Microsoft’s renaissance may herald a nascent boom in software-driven productivity and economic growth
Like-minded technological evangelists have long argued artificial intelligence, machine learning, big data and other technological advances were about to unleash a new boom. But the boom refused to show: growth in productivity—the best measure of how technology enhances worker output—remained mired near generational lows.
Recently, however, there have been intriguing signs a boom may be in the offing. In the first quarter, American companies for the first time invested more in software than in information-technology equipment. Indeed, outside of buildings and other structures, software surpassed every type of investment, including transportation equipment such as trucks and industrial equipment such as machine tools. Software spending is even higher if the cost of writing original software programs, now classified as research and development, is included.
Adjusted for inflation, software investment grew 11% from the first quarter of 2018 through the first quarter of 2019. By contrast, investment in equipment grew less than 4% and in structures, just 1%. (Revised data are due out Thursday.) The headwinds buffeting capital spending broadly, whether the waning tax cut, trade war or slumping commodity prices, have largely spared software. Meanwhile, productivity growth has picked up to 2.4% in the past year, the fastest since 2010.
Whether that can continue is debatable: business investment and productivity growth appear to have slowed in the current quarter. Nonetheless, a recent survey by Morgan Stanley & Co. found chief information officers planning to boost software budgets this year by 5%, and hardware budgets just 2%. Their main target is cloud computing, under which businesses pay external providers to host their data and supply tools to analyze that data.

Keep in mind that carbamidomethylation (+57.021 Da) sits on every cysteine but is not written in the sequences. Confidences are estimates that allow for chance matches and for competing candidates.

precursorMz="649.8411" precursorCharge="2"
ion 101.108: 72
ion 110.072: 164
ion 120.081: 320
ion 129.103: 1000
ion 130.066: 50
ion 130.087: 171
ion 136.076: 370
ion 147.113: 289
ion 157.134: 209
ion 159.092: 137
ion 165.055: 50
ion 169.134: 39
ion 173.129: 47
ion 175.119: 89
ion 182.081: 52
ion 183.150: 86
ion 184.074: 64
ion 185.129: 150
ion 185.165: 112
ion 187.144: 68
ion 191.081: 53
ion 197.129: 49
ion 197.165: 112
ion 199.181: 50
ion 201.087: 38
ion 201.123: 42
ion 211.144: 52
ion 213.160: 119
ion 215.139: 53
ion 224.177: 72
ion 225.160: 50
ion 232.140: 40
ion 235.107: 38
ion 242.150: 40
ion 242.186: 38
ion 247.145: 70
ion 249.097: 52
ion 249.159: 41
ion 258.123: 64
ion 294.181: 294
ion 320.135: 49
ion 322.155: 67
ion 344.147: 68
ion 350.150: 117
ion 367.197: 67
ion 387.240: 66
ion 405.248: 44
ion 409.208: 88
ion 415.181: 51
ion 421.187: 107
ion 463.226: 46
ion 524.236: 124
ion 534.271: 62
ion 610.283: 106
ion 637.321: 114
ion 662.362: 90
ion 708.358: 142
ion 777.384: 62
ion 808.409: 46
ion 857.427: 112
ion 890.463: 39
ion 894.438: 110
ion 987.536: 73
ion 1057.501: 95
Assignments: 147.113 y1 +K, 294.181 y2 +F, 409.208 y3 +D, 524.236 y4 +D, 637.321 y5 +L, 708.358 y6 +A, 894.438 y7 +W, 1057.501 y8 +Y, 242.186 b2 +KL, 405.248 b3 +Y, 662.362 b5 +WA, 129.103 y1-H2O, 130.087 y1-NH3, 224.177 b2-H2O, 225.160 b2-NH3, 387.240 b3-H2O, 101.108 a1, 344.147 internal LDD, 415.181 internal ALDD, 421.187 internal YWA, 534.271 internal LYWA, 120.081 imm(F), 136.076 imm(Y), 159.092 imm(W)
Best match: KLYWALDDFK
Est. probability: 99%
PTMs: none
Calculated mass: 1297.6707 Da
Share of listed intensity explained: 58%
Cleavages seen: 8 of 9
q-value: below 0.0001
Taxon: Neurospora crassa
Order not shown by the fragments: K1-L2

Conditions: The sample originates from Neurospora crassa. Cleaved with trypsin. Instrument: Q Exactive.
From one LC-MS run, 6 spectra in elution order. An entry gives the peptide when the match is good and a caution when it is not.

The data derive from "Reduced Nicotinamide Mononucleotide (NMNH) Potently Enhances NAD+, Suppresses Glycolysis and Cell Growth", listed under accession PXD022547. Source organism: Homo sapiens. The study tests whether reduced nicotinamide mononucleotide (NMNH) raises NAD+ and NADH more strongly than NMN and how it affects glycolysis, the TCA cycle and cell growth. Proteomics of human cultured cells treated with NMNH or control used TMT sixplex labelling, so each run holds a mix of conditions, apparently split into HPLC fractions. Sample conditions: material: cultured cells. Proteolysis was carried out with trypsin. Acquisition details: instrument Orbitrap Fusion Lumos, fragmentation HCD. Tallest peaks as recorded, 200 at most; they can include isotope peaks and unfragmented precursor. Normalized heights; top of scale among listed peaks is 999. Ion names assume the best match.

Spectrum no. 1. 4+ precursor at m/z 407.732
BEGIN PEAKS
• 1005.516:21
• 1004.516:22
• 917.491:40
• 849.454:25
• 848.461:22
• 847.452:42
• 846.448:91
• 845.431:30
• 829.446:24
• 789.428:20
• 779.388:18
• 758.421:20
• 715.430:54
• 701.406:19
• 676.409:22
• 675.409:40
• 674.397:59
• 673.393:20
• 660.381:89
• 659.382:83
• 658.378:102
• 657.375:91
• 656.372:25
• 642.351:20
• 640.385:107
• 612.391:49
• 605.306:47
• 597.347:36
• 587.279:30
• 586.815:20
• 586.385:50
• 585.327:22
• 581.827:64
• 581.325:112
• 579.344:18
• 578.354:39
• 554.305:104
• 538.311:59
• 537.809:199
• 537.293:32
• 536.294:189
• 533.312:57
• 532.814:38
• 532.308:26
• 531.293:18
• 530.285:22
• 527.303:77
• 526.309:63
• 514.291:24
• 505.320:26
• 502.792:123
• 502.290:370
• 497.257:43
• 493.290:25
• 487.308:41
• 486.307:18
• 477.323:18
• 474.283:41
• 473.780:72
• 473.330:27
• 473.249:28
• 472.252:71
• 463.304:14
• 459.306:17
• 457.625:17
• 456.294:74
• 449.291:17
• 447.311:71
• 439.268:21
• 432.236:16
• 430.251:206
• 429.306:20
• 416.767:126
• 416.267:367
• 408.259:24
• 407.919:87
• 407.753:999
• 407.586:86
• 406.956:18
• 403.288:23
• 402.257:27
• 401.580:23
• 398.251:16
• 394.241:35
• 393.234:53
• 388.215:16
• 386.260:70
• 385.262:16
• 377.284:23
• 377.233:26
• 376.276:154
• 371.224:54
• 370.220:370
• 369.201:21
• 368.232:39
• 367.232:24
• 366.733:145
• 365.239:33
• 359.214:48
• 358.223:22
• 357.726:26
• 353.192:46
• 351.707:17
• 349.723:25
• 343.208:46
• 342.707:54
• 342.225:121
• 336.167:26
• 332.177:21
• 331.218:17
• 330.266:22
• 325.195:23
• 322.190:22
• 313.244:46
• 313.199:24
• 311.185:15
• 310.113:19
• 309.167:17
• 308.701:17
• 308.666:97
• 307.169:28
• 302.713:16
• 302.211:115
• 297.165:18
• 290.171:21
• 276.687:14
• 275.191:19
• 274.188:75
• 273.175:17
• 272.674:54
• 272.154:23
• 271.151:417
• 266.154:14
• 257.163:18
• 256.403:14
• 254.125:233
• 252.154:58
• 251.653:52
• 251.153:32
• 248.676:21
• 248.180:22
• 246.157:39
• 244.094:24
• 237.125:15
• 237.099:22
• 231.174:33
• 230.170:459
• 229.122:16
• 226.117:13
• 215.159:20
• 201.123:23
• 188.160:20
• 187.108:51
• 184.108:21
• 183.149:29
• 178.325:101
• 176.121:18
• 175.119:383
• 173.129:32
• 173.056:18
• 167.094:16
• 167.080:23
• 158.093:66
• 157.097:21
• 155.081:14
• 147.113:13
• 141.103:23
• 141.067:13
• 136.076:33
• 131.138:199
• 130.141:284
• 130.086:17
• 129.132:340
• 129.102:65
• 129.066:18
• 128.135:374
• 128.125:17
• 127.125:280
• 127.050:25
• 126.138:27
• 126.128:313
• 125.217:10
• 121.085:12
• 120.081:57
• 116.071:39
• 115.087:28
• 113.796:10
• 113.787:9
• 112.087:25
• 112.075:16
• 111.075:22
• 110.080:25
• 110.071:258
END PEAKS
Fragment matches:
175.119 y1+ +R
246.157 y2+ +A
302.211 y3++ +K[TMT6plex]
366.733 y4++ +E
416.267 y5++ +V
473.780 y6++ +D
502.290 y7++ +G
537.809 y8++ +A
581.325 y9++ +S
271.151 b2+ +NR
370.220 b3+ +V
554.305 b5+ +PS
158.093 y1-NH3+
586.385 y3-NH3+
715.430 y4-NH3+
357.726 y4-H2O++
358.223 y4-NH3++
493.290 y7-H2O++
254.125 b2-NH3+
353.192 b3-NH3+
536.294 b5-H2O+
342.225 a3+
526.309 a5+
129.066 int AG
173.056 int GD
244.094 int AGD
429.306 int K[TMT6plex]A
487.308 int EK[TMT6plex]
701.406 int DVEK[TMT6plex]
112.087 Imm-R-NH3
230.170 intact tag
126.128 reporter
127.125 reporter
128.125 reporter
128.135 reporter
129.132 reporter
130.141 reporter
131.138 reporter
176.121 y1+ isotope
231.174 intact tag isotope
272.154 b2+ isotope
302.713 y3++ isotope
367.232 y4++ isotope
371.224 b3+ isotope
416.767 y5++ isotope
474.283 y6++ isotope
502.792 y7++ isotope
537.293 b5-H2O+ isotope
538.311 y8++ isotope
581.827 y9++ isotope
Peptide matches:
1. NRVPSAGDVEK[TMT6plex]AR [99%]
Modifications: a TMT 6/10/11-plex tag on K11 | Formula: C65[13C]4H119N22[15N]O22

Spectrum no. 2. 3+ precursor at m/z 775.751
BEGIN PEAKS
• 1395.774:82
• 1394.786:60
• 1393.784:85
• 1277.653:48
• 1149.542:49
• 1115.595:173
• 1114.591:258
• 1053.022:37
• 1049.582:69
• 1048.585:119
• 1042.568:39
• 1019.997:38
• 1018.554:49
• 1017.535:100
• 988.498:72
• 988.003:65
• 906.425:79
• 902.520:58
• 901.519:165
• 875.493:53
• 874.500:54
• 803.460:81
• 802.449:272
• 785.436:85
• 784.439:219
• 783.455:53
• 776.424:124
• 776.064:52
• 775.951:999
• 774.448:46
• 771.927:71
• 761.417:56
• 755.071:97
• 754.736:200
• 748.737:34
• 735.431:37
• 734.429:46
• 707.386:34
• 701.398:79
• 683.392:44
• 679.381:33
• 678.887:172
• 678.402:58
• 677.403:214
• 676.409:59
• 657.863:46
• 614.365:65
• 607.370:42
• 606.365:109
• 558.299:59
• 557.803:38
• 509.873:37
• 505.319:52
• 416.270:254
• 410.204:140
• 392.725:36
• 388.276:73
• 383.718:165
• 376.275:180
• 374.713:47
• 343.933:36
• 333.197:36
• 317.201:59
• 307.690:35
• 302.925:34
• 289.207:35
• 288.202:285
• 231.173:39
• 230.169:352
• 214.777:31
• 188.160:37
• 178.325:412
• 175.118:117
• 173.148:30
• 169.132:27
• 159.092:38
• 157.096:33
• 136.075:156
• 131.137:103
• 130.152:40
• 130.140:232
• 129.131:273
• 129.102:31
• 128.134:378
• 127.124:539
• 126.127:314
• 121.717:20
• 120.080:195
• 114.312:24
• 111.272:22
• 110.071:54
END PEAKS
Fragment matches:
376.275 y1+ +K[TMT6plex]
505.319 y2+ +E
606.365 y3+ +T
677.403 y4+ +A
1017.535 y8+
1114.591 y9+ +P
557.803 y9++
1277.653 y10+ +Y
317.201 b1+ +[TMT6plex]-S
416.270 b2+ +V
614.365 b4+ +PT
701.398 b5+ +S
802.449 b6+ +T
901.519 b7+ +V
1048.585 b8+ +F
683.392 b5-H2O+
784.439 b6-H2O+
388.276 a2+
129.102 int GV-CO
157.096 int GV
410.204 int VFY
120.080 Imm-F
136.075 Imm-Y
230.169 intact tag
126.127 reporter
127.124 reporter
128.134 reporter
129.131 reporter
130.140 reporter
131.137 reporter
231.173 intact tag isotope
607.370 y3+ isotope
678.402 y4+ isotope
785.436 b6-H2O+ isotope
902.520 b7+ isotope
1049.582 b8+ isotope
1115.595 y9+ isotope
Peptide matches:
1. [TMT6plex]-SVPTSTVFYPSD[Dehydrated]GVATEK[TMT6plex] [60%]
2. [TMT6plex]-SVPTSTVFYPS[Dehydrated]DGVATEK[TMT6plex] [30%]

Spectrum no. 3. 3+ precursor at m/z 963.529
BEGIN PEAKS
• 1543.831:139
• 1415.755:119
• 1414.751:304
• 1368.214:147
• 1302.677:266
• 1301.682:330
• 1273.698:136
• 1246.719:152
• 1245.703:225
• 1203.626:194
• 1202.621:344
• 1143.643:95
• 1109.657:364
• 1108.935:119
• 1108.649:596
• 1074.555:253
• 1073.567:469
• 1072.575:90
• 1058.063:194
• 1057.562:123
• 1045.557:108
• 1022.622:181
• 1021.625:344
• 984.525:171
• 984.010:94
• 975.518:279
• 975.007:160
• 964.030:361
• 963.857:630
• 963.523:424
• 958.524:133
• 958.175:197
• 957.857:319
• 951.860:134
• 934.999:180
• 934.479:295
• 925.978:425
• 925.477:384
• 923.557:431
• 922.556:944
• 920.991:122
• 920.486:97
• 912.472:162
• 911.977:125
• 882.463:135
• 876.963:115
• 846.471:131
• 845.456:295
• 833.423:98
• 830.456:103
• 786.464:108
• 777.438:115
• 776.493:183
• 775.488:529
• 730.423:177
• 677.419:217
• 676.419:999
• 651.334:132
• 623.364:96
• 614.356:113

After Chief Executive Satya Nadella took the company’s reins in 2014, Microsoft shifted focus to cloud-based services. Dubbed “Azure,” the services now account for half of the company’s revenue. Microsoft lacks the hipness factor of consumer-facing Amazon, Alphabet Inc.’s Google and Apple Inc. Yet it has achieved comparable growth by making itself a partner for businesses bent on “digital transformation,” a nebulous term that means using technology to remake processes or products.
Yet if many workers still feel not entirely secure, there’s a reason: investment. Several policy improvements of the Trump era have buoyed business investment compared with the recent past. But America is nowhere near reversing long-run declines in business investment that continue to stress many households notwithstanding the good economic times.
A suggestive exploration of the problem emerges in a recent report released by Mr. Trump’s erstwhile rival Sen. Marco Rubio. It describes an American economy that somehow has forgotten how to invest.
Net private fixed investment (expenditures on equipment, machinery or property minus depreciation) averaged around 8% of gross domestic product between 1947 and 1990, with significant spikes during booms—it hit 10% of GDP under Ronald Reagan. It has lagged since then, however. As of late 2018, amid another burst of GDP growth, net investment was barely half the Reagan level.
The cause of this is not a lack of cash in corporate America. Since 2000, nonfinancial firms have become net creditors in most years rather than net debtors. This is astounding. For most of our history the sole purpose of a nonbanking company was to receive capital from others so as to invest productively. Now on aggregate they distribute capital to others so that those guys can invest somewhere else. This phenomenon underlies the recent trend toward aggressive share buybacks.